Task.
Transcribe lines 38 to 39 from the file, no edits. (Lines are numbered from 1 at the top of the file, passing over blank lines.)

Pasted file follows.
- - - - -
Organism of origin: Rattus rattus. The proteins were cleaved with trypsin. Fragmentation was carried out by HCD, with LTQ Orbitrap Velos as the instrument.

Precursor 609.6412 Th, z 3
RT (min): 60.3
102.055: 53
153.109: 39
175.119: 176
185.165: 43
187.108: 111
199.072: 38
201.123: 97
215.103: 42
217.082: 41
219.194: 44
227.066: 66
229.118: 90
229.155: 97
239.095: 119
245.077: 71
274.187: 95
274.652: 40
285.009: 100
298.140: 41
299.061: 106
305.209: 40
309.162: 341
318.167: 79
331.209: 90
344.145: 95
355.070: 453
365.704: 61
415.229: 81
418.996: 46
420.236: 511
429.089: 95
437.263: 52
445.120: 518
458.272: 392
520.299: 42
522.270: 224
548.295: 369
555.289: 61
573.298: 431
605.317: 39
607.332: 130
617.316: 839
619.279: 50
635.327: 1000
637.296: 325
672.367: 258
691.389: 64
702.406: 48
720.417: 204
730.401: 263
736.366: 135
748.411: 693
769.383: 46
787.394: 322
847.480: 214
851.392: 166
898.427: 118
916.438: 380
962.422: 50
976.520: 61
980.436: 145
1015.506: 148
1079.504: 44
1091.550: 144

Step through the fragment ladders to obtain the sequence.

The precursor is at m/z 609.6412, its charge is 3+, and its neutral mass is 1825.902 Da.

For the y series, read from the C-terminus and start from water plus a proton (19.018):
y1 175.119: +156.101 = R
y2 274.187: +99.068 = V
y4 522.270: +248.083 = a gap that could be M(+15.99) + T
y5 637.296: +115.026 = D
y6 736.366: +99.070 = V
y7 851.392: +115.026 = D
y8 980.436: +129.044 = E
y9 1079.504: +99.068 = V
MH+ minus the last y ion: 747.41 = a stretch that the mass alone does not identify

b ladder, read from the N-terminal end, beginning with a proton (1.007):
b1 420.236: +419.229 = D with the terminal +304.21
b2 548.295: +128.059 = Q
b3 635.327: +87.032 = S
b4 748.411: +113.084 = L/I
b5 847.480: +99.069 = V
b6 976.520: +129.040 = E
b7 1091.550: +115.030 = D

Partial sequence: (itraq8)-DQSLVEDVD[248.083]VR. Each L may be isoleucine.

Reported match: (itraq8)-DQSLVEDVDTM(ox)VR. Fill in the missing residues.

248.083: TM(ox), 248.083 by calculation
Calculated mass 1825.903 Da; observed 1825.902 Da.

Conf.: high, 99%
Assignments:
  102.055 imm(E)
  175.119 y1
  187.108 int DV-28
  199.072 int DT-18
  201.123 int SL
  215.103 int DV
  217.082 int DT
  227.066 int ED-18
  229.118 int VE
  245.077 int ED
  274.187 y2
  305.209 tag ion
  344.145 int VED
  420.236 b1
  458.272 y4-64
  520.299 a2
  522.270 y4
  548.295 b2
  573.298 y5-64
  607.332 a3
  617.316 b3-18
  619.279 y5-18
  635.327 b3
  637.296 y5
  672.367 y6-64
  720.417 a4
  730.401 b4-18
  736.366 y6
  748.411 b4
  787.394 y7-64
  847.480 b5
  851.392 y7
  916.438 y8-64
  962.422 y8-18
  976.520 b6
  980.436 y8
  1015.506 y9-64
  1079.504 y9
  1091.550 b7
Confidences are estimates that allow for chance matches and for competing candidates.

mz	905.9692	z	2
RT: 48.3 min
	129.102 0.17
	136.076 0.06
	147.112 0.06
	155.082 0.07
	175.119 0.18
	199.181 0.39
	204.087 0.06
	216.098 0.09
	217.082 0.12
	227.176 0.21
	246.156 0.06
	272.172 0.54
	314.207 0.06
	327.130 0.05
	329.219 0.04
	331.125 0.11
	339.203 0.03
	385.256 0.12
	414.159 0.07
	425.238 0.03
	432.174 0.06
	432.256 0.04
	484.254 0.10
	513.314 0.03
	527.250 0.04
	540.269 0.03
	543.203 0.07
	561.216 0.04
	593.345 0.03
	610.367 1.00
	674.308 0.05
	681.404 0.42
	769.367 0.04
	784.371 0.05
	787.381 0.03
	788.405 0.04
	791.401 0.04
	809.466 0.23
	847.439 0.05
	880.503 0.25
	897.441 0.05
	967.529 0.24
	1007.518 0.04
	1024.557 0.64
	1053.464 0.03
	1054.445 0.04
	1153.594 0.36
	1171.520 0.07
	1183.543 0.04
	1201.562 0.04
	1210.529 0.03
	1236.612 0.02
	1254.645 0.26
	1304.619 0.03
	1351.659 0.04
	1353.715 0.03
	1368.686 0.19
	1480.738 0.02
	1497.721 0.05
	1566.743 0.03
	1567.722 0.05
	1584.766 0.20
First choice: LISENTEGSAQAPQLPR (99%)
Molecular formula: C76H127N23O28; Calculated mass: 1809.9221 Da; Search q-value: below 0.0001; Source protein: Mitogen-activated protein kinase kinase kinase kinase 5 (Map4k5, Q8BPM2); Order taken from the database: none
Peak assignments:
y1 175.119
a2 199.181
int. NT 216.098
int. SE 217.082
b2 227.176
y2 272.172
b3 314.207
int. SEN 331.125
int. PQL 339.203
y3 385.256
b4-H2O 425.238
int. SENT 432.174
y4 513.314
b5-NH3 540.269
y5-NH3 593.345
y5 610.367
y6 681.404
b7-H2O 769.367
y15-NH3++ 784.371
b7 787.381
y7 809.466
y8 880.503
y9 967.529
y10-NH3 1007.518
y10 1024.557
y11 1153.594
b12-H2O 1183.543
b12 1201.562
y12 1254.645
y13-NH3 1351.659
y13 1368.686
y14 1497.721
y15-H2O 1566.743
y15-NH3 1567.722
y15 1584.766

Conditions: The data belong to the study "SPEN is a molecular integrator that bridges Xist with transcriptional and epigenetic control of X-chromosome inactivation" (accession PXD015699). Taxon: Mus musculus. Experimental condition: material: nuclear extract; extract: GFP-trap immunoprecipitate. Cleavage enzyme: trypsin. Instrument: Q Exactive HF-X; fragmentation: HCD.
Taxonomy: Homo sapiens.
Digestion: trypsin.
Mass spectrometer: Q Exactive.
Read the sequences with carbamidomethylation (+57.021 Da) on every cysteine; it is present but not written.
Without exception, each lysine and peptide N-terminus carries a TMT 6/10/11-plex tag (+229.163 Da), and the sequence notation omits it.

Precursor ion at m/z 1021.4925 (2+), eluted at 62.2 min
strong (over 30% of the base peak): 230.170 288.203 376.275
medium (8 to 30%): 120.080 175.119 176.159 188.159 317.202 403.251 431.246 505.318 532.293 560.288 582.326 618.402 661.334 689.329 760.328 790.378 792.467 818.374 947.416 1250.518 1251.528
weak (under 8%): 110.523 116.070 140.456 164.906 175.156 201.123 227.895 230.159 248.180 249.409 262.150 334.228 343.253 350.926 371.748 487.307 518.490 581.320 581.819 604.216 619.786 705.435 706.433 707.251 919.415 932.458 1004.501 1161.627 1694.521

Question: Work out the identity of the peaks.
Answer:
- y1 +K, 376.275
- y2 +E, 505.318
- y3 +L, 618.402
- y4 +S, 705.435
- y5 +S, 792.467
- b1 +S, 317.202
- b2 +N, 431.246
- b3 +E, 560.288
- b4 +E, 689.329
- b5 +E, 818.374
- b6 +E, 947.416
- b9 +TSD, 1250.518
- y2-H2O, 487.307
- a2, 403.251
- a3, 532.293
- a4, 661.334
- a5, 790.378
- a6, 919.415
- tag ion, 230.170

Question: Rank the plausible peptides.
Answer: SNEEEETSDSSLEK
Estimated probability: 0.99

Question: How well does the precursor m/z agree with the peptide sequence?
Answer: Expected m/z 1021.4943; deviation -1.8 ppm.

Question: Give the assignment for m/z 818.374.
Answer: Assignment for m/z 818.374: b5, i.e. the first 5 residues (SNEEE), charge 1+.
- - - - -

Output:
520.299: 42
522.270: 224